Tuesday August 14 - Flying home to Herbie Hancock

I'm listening to Herbie Hancock on the plane. Yesterday was all goodbyes, from the morning ride around J'burg to lunch in the house with Jo and Margaret. The story of R and Jo's childhood came out. The conversation happened like a catalyst in the sun as the weaver bird finished off its nest. 
Then waiting in departures. I don't sleep much, upright for about 11 hours watching films, but there's a sunrise, possibly over the Sahara. We arrive back to rain and a grim taxi driver in Brighton. But how lovely to see Mrisi. He waits to go into work late to welcome us back. We chat and chat.

Thursday, February 05, 2015

The leopard mother

Venda Sun 22 - In the Kruger National Park

 Her cub was following so she kept to the undergrowth. It was early in the morning and we were just
yards away in our small city car. She seemed like an offering from the dry river and leaves. 

Of course we can't get out of the car apart from between lines on specific bridges and in rest camps. We drive for hours with cameras and binoculars trained on the landscape. In the plains, in the old woods, I itch to walk. But here, humans are prey.

Monday August 6, 2012 - Lions and refugees

We're missing Mrisi. It's the third time we've been to the Kruger but this time he's not here. 
Sightings day 1 - Wildlife: Buffalo, antelope, squirrel, zebra, eland, kudu, hippo, hornbills, bushpig, elephants, swallows, warthog, eagle, baboons, ostrich, giraffe, lions, alligators, herons. Trees: Brown ivory, leadwood, Natal mahogany, Jackal berry, Fever Tree forest.
We leave Louis Trichardt, head to the Soutpansberg Mountains, through the valley Mrisi once called the valley of the butterflies. It's hilly, lush and there are many mountain retreats. We climb and descend to the long flat road towards Musina, later the long flat road towards Pafuri.
Limpopo baobab on the road to Pafuri, with nests
There are always mountains in the distance but the landscape changes. We pass grapefruit plantations, fields of tomatoes with rows of women picking, fields of greens. Agricultural workers' homes are shabby and as we get closer to Pafuri there are villages on the main road that seem to be planted in dust, made of bare, scrubby ground with goats and wooden fences, the odd chicken and occasional pink bungalow.
As we drive closer to the mining area the main road is blocked by a double gate. We're pleased to see the Pafuri Gate of the Kruger. We've been driving since 5 am, arrive about 9.30 but almost immediately we see animals and on a bridge over the Levubu river, upstream from Mashau, we see our first elephants and a kingfisher poses for a photo. There are alligators below us looking like weed.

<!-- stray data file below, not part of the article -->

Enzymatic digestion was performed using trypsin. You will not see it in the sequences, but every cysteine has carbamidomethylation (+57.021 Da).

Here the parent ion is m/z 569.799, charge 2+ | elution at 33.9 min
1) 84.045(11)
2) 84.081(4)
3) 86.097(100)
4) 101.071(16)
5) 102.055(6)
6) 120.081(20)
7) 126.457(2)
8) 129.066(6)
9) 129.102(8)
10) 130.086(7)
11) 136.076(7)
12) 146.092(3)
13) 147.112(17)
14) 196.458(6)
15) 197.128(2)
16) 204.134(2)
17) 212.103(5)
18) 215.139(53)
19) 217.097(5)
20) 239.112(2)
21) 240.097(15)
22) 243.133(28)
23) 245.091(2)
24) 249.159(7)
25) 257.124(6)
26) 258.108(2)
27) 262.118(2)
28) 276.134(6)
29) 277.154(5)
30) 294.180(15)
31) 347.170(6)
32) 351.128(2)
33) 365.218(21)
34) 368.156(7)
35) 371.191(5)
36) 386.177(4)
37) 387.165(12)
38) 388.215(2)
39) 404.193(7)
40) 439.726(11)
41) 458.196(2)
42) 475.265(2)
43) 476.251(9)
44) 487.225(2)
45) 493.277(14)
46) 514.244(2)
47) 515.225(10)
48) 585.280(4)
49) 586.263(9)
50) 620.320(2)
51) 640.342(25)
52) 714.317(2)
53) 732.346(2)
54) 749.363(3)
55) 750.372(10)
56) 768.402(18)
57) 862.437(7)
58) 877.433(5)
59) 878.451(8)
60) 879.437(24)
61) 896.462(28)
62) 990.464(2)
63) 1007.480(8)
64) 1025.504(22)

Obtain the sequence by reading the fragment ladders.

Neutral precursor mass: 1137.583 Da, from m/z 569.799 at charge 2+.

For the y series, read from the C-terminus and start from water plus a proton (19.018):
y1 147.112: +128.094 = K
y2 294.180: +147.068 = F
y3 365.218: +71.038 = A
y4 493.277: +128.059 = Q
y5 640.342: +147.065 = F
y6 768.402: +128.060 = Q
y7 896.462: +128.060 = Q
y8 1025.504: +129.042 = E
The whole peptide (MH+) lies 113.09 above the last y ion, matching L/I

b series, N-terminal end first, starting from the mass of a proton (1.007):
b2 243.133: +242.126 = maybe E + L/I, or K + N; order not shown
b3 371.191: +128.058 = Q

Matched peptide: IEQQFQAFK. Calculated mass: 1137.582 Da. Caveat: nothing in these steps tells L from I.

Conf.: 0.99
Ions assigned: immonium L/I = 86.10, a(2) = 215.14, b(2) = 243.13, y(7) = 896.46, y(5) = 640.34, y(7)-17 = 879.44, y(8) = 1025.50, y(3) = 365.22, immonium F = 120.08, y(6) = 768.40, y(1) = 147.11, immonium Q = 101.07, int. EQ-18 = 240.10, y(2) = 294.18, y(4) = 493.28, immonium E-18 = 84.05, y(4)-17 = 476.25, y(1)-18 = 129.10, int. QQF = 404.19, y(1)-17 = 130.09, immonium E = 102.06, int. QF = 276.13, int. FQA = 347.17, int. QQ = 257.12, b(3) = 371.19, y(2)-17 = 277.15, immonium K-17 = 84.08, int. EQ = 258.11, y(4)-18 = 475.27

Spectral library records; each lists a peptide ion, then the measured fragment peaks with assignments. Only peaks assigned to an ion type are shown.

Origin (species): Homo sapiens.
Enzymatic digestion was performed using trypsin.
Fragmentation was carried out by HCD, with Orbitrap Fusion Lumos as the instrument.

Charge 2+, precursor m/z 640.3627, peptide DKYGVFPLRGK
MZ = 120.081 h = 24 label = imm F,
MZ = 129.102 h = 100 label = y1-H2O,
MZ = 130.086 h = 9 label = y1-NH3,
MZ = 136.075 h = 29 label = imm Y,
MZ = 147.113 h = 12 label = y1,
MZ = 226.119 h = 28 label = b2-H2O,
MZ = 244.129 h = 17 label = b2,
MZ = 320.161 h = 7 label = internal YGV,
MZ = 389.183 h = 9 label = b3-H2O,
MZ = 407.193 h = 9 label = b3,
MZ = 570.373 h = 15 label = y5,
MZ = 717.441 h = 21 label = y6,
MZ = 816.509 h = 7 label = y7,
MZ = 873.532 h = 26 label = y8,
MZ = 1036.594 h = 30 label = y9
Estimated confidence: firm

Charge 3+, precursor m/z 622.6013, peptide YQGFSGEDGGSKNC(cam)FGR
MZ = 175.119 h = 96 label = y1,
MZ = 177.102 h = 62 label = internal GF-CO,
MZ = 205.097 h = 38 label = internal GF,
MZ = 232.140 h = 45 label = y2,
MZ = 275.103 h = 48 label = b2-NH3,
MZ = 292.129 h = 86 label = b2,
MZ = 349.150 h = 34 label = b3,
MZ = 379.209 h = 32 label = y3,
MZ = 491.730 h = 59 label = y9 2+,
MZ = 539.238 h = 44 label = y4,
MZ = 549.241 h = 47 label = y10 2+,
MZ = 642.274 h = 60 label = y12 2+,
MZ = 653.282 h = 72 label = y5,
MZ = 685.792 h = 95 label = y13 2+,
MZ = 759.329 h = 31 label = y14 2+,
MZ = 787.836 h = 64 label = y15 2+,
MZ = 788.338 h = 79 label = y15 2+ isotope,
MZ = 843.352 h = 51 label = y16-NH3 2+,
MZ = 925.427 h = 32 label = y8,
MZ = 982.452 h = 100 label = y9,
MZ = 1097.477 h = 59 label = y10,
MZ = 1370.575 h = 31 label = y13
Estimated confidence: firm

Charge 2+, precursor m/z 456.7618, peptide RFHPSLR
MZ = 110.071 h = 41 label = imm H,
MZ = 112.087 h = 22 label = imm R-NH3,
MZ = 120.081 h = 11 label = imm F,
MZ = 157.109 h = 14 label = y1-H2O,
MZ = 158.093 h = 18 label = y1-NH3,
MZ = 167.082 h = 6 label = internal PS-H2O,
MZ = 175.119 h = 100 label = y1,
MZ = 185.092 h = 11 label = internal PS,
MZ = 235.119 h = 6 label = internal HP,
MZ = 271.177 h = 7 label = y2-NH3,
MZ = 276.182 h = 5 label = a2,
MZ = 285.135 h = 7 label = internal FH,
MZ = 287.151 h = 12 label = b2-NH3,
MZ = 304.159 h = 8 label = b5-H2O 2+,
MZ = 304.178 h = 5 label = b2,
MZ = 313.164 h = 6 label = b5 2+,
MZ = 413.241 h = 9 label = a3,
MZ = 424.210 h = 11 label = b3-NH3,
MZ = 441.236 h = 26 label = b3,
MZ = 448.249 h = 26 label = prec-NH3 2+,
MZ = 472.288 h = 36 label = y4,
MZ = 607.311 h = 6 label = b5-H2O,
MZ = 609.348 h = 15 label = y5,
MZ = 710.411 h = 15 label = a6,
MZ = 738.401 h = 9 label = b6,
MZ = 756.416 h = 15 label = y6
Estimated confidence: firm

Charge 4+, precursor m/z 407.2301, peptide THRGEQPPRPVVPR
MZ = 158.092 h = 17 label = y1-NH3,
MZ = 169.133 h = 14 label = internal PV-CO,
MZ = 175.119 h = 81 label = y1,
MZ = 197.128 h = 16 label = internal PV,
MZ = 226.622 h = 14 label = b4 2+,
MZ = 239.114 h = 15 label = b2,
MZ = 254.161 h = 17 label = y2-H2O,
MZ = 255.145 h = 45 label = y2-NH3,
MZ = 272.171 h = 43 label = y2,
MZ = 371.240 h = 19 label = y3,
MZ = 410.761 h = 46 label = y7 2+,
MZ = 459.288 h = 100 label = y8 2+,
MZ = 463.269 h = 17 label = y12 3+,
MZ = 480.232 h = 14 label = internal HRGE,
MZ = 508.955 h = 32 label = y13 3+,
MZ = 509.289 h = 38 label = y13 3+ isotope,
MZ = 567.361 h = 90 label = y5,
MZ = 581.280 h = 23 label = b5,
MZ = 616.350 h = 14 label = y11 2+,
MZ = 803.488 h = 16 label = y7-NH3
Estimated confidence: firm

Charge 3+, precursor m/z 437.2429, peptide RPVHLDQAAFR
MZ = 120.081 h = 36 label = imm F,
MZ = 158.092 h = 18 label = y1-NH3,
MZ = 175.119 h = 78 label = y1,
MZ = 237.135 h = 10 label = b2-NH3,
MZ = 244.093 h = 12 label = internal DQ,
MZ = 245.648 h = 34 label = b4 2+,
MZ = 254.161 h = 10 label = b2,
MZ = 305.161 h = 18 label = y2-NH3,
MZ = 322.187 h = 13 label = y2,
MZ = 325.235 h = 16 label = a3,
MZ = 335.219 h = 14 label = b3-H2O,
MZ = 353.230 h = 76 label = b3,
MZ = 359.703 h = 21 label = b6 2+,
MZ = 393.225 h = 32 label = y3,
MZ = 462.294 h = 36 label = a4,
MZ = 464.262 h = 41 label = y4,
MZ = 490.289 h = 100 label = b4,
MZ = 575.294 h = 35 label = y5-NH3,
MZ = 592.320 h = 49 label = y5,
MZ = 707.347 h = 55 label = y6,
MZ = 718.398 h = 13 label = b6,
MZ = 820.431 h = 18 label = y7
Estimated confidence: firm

Elephants in the Levubu River
We take loops off the main road, follow the river, stop at Pafuri picnic site to eat our rolls. It's baking hot and quiet. There's hot water to make coffee, big old trees and the sound of birds. Pigs, buck, baboons and vervet monkeys are drinking at the river.
The landscape between Pafuri and Punda Maria camp is empty and dry. But the fever tree forest is shady and cool, a mix of lemon bark and big old hard woods, some with vines and aerial roots, many trunks snapped by elephants.
This vast expanse is a reminder of how people used to live. A ranger at the Pafuri site told R there weren't so many lions around because they'd been attacking refugees from Mozambique and had begun to see people as prey. The result - attacks on visitors at picnic sites and so the lions were shot.
When I have a shower at Punda Maria the red dust streams out of my hair, off my feet, hands and ears. When I washed my hands at the garage in Louis Trichardt, they were filthy from charcoal and breaking up wood.

Tuesday August 7 - An old elephant in the shade of a fig tree

Day 2 sightings after the Babalala picnic site: Traffic cops in chairs off the main road parked up in the trees, elephants, eagle, giraffe, baboons and monkeys, buck, lion past the loop in the main road, zebra, impala

We get up early for a morning drive. There's nothing at the waterhole but there are dust storms, tall tornadoes. We see a great plume of red dust as we drive towards Babalala. There are two people at the site and a shelter build around an enormous old fig tree. Hornbills on the fence are trying to get at our crumbs.
Waterholes and rivers are dry and there's nothing in the enormous Shingwedzi. The drive from Punda Maria takes us through kilometres of dry flat landscape. The gravel roads don't make comfortable driving in a small Chevrolet.